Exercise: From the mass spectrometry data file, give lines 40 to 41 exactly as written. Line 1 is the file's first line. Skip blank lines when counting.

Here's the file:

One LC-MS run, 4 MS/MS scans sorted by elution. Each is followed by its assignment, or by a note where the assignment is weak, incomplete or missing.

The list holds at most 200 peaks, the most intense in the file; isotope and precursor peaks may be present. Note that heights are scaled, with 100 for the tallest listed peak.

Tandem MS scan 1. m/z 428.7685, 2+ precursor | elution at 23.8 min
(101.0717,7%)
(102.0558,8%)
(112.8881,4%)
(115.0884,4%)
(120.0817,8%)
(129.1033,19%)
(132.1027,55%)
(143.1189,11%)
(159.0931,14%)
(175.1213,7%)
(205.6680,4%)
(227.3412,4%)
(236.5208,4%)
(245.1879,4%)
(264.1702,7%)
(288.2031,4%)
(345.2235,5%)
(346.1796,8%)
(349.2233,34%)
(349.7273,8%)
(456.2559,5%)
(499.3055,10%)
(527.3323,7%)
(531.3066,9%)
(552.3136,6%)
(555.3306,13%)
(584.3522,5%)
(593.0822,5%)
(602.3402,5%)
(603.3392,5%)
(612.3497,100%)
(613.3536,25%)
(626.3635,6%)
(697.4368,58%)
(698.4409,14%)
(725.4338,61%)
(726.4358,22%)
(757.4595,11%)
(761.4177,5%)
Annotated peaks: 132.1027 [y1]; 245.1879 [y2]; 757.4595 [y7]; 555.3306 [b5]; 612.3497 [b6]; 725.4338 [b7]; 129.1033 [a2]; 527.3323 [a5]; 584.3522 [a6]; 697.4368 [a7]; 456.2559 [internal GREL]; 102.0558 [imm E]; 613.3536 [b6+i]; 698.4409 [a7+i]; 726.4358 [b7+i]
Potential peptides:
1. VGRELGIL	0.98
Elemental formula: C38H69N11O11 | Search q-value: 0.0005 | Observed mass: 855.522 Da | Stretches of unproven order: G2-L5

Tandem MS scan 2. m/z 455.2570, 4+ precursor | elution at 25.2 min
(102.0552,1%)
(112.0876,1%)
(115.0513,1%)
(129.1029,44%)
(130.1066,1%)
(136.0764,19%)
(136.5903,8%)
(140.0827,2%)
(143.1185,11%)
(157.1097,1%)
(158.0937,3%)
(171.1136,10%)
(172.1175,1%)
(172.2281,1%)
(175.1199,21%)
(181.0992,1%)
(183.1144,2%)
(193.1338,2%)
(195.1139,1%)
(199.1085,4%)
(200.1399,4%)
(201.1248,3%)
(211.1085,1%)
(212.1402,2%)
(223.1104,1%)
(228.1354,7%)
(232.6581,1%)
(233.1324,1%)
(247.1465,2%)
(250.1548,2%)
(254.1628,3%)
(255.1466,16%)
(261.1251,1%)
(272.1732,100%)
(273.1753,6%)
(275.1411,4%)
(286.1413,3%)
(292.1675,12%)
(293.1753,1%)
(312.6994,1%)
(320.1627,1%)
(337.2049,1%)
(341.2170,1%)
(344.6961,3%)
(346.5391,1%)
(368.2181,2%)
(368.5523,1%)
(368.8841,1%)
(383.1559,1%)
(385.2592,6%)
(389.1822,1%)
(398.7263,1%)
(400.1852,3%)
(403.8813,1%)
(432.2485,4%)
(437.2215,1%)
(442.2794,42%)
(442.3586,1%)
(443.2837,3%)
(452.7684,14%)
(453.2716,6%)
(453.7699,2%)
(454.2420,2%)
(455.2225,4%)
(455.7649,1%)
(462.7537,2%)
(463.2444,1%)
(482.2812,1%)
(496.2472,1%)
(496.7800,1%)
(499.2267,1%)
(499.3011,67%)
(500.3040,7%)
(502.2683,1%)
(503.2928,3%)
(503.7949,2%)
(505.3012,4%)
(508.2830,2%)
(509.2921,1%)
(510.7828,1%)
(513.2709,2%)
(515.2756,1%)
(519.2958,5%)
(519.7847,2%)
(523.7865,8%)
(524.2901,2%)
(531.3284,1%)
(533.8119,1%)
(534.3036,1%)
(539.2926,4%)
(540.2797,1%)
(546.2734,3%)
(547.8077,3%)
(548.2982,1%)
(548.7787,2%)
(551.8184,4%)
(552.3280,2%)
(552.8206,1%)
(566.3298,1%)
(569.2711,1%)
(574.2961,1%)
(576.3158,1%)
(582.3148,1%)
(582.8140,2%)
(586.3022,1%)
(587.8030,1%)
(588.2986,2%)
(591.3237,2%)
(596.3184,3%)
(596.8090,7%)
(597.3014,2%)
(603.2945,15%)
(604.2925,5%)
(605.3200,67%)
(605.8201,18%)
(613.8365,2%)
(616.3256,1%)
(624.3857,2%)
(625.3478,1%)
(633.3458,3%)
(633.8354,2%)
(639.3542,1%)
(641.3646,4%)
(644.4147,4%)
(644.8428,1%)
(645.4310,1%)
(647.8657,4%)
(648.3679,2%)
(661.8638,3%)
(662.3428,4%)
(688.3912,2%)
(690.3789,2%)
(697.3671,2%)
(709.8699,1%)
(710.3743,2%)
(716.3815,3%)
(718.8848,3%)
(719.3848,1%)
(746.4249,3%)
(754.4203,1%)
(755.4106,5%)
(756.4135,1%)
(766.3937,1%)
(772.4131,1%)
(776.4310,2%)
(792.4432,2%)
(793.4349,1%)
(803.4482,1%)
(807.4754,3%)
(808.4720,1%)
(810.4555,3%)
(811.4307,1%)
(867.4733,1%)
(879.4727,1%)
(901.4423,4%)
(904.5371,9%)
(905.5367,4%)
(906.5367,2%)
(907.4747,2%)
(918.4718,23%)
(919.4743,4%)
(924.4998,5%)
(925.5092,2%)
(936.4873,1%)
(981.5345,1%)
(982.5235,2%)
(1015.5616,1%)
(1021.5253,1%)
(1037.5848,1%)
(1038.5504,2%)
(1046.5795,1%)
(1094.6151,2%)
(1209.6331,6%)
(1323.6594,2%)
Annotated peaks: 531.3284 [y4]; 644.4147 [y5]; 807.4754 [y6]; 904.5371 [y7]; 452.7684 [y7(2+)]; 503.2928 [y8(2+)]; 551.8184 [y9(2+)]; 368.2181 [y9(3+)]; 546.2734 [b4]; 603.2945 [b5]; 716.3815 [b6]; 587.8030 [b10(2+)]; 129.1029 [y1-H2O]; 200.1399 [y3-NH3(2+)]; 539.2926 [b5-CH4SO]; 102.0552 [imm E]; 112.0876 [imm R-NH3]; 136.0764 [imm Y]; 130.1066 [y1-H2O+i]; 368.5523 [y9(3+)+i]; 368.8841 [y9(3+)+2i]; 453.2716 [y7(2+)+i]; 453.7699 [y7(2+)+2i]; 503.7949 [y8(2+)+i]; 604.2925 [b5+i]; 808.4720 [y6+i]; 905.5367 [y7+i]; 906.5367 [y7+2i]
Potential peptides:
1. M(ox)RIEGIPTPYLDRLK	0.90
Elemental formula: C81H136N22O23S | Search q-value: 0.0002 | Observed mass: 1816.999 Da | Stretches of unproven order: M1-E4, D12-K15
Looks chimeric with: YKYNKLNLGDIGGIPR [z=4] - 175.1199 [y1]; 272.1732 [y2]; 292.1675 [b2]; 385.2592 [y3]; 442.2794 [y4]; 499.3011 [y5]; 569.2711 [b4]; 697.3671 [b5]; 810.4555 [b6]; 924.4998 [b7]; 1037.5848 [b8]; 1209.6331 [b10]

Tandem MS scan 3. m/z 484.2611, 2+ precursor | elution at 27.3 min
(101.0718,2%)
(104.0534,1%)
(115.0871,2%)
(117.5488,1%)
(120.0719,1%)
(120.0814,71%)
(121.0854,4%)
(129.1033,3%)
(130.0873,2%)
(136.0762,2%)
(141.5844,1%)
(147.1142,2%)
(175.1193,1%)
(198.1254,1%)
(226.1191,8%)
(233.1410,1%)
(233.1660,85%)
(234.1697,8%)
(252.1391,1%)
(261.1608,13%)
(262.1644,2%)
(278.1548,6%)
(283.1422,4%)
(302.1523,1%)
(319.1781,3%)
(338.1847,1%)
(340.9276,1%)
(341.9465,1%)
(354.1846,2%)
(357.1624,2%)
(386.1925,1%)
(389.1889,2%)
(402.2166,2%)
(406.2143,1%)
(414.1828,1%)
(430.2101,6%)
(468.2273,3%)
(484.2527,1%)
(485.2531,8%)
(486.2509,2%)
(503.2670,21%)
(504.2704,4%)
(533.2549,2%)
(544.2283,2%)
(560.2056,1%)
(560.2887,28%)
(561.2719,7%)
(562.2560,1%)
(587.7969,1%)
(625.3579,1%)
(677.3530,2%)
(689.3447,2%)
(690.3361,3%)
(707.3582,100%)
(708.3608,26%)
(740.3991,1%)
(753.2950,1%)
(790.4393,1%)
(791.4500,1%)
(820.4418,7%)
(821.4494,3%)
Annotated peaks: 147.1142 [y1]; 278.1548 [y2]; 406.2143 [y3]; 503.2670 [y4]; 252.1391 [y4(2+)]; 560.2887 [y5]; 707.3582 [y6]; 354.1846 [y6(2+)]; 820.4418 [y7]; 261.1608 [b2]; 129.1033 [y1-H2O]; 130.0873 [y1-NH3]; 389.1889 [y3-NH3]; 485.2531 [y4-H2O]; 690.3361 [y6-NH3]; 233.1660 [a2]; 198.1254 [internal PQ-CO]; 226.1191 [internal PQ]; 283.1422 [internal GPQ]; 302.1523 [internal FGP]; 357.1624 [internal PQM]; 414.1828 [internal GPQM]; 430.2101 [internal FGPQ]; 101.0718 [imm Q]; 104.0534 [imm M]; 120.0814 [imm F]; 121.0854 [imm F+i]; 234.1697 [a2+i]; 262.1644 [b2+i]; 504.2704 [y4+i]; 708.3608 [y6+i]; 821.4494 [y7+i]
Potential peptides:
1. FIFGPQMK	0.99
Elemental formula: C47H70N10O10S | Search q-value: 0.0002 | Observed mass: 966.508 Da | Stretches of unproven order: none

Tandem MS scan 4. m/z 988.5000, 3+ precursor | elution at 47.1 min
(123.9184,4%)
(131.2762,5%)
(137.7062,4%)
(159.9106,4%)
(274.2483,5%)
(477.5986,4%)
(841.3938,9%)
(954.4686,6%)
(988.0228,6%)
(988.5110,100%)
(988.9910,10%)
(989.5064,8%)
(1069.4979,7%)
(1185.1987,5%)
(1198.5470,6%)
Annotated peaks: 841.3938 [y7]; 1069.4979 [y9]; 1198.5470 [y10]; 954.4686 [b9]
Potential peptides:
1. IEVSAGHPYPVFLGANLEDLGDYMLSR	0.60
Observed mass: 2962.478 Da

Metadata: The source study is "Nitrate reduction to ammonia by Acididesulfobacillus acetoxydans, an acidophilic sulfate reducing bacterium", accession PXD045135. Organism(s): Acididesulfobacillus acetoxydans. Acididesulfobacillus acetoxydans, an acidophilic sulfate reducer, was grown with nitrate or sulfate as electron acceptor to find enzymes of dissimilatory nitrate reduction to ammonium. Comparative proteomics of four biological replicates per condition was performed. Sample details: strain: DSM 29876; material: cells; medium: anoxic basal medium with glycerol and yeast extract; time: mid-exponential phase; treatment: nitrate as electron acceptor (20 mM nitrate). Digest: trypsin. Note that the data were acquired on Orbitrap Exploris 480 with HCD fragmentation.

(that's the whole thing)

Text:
(726.4358,22%)
(757.4595,11%)